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Eye Safety in Sports

Prevention and First Aid Tips for Parents

Here are some important tips parents need to know about preventing eye injuries and first-aid for eye injuries if they occur.

Preventing eye injuries

  • Always follow the rules and regulations of your child's sport regarding protective eyewear and equipment, whether it be during games or practices or playing in the backyard. For instance, boys' lacrosse requires helmets with face cages, while those playing girls' lacrosse must wear protective goggles/face shieldsGirls lacrosse players.
  • Survey the playing field for any potential eye hazards (low hanging branches, short poles, sticks in ground, lawn furniture, sport equipment including goal frames, benches, etc.)
  • Do not allow athletes to play with broken or hazardous equipment that could pose a potential danger for eye injury.
  • Always ensure that athletes are supervised when playing sports with objects that could pose hazards (e.g. lacrosse sticks, ice and field hockey sticks, baseball bats, etc.)
  • Always educate players regarding rules to prevent potential eye injuries. For example, most sports do not allow sticks or playing objects to come above the shoulders during play.
  • Always be proactive and stock a first aid kit that includes a rigid eye-shield and eyewash for use if an injury occurs.

First Aid

Specks in the eye
  • Do not rub the eye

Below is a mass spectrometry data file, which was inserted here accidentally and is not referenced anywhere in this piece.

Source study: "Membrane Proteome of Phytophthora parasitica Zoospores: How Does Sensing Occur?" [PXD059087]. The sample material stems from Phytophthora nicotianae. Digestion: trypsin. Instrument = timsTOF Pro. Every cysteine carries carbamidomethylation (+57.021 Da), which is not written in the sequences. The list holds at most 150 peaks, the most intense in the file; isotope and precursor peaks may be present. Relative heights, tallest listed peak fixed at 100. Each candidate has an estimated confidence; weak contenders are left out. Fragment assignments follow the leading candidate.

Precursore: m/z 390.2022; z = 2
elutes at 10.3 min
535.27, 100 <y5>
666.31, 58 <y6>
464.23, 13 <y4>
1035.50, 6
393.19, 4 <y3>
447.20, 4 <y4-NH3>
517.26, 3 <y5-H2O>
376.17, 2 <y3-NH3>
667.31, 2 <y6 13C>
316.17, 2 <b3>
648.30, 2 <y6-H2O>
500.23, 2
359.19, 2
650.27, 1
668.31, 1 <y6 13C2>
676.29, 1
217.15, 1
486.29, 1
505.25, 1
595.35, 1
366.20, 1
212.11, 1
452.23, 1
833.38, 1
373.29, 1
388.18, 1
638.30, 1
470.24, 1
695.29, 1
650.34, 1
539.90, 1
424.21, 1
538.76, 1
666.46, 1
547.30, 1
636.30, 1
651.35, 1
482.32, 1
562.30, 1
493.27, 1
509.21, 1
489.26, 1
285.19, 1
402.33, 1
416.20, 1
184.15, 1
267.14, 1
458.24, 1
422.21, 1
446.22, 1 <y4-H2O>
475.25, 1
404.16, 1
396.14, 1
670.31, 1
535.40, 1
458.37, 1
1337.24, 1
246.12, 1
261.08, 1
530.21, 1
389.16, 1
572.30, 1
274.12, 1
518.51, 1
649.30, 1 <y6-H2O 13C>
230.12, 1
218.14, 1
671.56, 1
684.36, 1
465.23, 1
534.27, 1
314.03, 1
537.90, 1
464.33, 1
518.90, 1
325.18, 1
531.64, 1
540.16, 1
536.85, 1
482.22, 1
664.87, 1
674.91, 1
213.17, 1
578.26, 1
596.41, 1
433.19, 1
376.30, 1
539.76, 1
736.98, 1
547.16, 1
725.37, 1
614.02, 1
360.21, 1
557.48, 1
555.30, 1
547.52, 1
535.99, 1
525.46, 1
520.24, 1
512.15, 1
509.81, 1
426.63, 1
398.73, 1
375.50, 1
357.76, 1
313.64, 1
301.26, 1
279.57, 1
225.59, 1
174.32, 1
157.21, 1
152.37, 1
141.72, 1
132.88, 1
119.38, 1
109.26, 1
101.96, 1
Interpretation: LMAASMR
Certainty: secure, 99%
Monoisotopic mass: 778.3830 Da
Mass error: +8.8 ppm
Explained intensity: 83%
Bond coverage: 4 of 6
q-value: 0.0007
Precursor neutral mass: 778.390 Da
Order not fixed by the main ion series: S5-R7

• Try to let tears wash the object out or use eyewash
  • Try lifting the upper eyelid outward and down over the lower eyelid. 
  • If the speck remains in the eye, cover the eye lightly and seek the attention of a physician

Direct blow to the eye or surrounding bone and soft tissue

  • Apply a soft, cold compress to the area to assist in pain and swelling management.
  • If eye and or surrounding facial soft tissue is painful, seek emergency care to assess for potential facial fractures, vision deficits, or internal eye damage.
  • With any direct facial blow, it is always important not to overlook the potential for head injury, such as a concussion. It is important to discuss this potential associated injury with a doctor upon examination of the eye injury.

Cuts or puncture of the eye or eyelid

  • Do not flush or wash the eye
  • Do not remove the stuck object
  • Do not attempt to move eye
  • Cover eye with rigid eye-shield if object is not protruding out of eye
  • Call 911 or seek emergency help right away

Sources: Prevent Blindness America and June 2011 edition of The At of Living Well/South Jersey magazine.

Revised November 9, 2011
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